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Deathbed Estate Planning
One of the sad things about my profession is that my clients eventually die. Some deaths are sudden and unexpected, but most deaths occur after an accident or illness that makes death imminent within a few days or perhaps a few weeks. Though I am sensitive to the feelings of grief and stress that my clients and their families are experiencing, I have the unpleasant task of explaining to my clients and their families the heavy penalties they will pay to the federal and Tennessee governments if they decline to take advantage of “last minute” tax reduction opportunities.
I am currently working with one of my clients who has been given a life expectancy of 2 months or less. Because my client is likely to die in 2010, some of the planning issues are unique. However, some of the planning opportunities are the same as they would be for a death in a different year. Some of the major issues we have considered:
- Make sure all assets are owned by the Revocable Trust so that probate can be avoided. My client has done an excellent job of funding her revocable trust. However, she recently loaned some money to a friend and the Note is payable to her rather than her trust. We are doing a simple assignment of the Note to make sure that it is owned by her trust.
- Make annual exclusion gifts of $13,000. My client is making gifts of $13,000 to all of her children and grandchildren, as well as to spouses of her children. At a minimum, this will reduce Tennesse inheritance taxes. If federal estate taxes are reinstated with an effective date prior to the date of my client’s death, or, if she survives until 2011, the gifts will also reduce federal estate taxes.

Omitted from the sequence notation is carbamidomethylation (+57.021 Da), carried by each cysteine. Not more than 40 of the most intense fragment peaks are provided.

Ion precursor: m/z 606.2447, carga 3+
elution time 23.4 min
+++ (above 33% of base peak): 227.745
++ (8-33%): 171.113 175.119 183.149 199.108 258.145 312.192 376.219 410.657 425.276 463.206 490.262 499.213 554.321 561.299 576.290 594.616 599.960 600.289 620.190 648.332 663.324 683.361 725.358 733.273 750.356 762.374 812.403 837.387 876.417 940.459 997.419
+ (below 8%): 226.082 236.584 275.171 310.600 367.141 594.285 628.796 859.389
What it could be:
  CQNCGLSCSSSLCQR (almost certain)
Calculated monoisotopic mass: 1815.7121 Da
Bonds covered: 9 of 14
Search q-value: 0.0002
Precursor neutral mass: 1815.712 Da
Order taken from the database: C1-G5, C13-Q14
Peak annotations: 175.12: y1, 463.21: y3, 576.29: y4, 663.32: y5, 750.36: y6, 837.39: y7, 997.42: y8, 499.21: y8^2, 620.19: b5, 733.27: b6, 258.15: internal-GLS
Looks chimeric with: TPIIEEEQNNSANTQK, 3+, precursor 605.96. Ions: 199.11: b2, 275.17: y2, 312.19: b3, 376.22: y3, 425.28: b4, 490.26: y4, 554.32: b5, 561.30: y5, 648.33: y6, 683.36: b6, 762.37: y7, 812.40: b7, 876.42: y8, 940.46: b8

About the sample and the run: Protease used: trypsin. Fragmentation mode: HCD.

- My client is converting her IRA to a Roth IRA.
- My client’s revocable trust makes charitable bequests totaling $500,000. My client trusts her children to make these gifts. Therefore, she is amending her trust to give the money to her children. The children will pay Tennessee inheritance taxes on this bequest at the rate of 9.5%. However, they will receive charitable income tax deductions which will reduce their federal income taxes by approximately 35%. Furthermore, two of the children live in states with state income taxes. The charitable bequests will also reduce state income taxes. This plan will backfire if federal estate taxes are reinstated retroactively. If this were to happen, federal estate taxes would be higher than the income tax savings. In order to account for this possibility, the revocable trust will provide that if the children disclaim the bequest, then the bequest will go to the charities. This will allow the children to see what happens over the next nine months before they must decide whether to disclaim.
- Should appreciated assets be sold to avoid losing the benefit of a capital loss carryover? Fortunately, no sales are necessary, because the carryover basis law that applies for decedents dying in 2010 allows the unused capital loss carryover to be added to the $1.3 million basis increase. My client’s executor will have more flexibility to avoid future capital gains if the capital loss carryover is preserved.
- Finally, my client is researching her records regarding her income tax basis for several assets. She can find this information much more easily than her Executor.
Estate planning when death is imminent can reduce taxes and other problems. Even though the circumstances are unpleasant, the potential benefits are substantial. I have been told by some of my former clients and/or their families that they took comfort in their final days from the knowledge that financial matters were in good shape.